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FIBERGLASS PHENOMENA agriculture represented in urban art JENNIFER REGNIER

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COWS ON PARADE Chicago


Animal Art parades such as the infamous Cow Parade and Pigs on Parade have trans-

formed into a fast-growing, popularly embraced phenomena. This fiberglass phenomena has been referenced as the new international art movement to hit the urban landscape. These impressive international public art exhibitions are decorated by local artists and distributed all over the city center in the most utilized and popular public places.

These fiberglass pieces of art tend to incorporate designs specific to the specific cities history, culture and other relevant themes of that city.

They installations tend to feature on average about 300 art pieces and the installation typically lasts between 3 to 6 months. At the end of the installation, the pieces are auctioned off and proceeds are then donated to charity. The following essay will discuss the history, methods, people involved as well as the implications that these public art parades have on the city.

The trend of art parades began with Cow Parade in 1998. The original event

was founded by Walter Knapp, a former president of the International Association of Window Dressers. The first cow parade took place in Knapp’s hometown of Zurich, Switzerland in 1998. The city of Chicago and American entrepreneur Jerome Elbaum, chairman of CowParade Holdings, first brought Cow Parade to America in 1999. Since then it has emerged and grown into a massive sensation.

The method behind this phenomena seems to be straightforward: to pick an in-

teresting animal that represents the community. Businesses sponsor the costs of these exhibits and local artists are invited to design these pieces of fiberglass. By placing these pieces strategically among the city, the goal is to attract locals and visitors to interact and enjoy these items. In a way, it is a smart tactic to invite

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PIGS ON PARADE Seattle


the community to approach this art parade like a visual treasure hunt through the city. Challenging the viewer to embark on a journey and embrace as many of these pieces as possible. The goal was to have art at the core of these cities and also have these pieces of art act as a catalyst to bring these different communities together. Businesses, cities, organizations and local artists come together to start partnerships and alliances centering around art in their city.

Each city starts with a blank canvas. With each cities, the parade continues to

evolve, not only in size but also creativity. Even though the fiberglass sculptures remain the same each artist puts their own take on the cities cultural influences as well as being inspired by the cow itself as an interpretive art as well. The artists tend to be local to each city event. Artists submit applications that are reviewed by a local committee. The artists are strongly encouraged to submit proposals that have to do with the individual cities culture and events in particular. As far as sponsors go, anyone can become a sponsor. Sponsors are important in adding to the success of an event. Four levels of sponsorship are available ranging from $7,500 to $500,000. Sponsoring is a wonderful marketing tool for businesses. CowParade not only adds color and fun to each city it visits, but it also raises a good deal of funds for charity. Not only did these amazing pieces of artwork spark excitement in cities that were beginning to drop off the radar, but it also revitalized cultural tourism as well as redevelopment in some of the cities. For example, the Chicago Cow parade alone generated $500 million in economic impact.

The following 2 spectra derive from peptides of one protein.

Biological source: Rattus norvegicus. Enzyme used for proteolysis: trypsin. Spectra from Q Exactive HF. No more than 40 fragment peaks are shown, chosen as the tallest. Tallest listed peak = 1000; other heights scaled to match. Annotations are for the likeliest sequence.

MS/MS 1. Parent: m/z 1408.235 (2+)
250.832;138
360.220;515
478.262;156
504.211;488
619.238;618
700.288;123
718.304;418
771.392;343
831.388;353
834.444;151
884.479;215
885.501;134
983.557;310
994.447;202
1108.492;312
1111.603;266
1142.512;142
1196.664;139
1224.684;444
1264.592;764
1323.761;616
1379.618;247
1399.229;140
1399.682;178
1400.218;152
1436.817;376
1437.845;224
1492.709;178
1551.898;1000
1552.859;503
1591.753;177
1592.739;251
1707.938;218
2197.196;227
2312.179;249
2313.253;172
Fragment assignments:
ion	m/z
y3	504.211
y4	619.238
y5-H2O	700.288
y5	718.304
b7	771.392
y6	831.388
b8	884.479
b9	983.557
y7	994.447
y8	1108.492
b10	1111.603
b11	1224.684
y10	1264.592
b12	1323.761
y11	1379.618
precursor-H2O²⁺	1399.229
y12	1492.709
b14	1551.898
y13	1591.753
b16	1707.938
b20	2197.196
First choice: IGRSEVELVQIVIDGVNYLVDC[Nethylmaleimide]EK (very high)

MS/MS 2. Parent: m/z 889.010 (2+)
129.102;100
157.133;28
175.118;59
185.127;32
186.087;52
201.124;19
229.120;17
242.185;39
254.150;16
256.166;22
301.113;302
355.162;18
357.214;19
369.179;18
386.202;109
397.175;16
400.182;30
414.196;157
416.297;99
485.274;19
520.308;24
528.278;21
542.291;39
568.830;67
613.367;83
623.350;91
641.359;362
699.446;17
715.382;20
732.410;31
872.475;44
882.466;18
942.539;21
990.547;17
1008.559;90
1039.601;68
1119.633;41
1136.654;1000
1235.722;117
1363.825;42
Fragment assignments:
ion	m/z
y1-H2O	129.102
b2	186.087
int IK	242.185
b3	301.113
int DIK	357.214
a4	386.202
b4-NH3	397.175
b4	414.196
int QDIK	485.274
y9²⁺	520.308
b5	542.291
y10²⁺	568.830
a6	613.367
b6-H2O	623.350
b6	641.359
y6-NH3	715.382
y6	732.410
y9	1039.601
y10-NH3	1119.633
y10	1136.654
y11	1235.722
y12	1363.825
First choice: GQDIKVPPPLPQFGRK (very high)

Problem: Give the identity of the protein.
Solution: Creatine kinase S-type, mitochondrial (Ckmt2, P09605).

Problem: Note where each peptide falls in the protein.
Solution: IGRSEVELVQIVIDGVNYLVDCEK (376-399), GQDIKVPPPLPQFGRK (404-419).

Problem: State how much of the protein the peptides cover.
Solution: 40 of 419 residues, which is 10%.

As well as bringing communities together, another added bonus was the money these art exhibitions were raising and donating to local health, art, educational, animal, environmental, and social organizations in need.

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AGRICULTURAL MURALS Los Angeles


These projects have given cities an identity that they were lacking and therefore has turned these cities into vibrant hotspots for tourism and visitation injecting a large amount of income into these local economies.

Even more fascinating is that it has even seemed to desecrate the notion of pub-

lic art as something that must be experienced in a gallery or museum. It has given the public eye something to interact with and is conceptually very imaginative. If this is not art, what is? The community and neighborhood can identify and recognize cultural examples in this display of public art. The city also gains identity with these pieces of artwork and for many cities begin a wave of tourism causing people to venture to a specific city just in hopes of being able to find these different animal art nestled throughout the city. The agricultural industry also seems to be getting recognition of the importance of these agricultural elements not only in our individual daily lives but also in how they play a part in our public realm.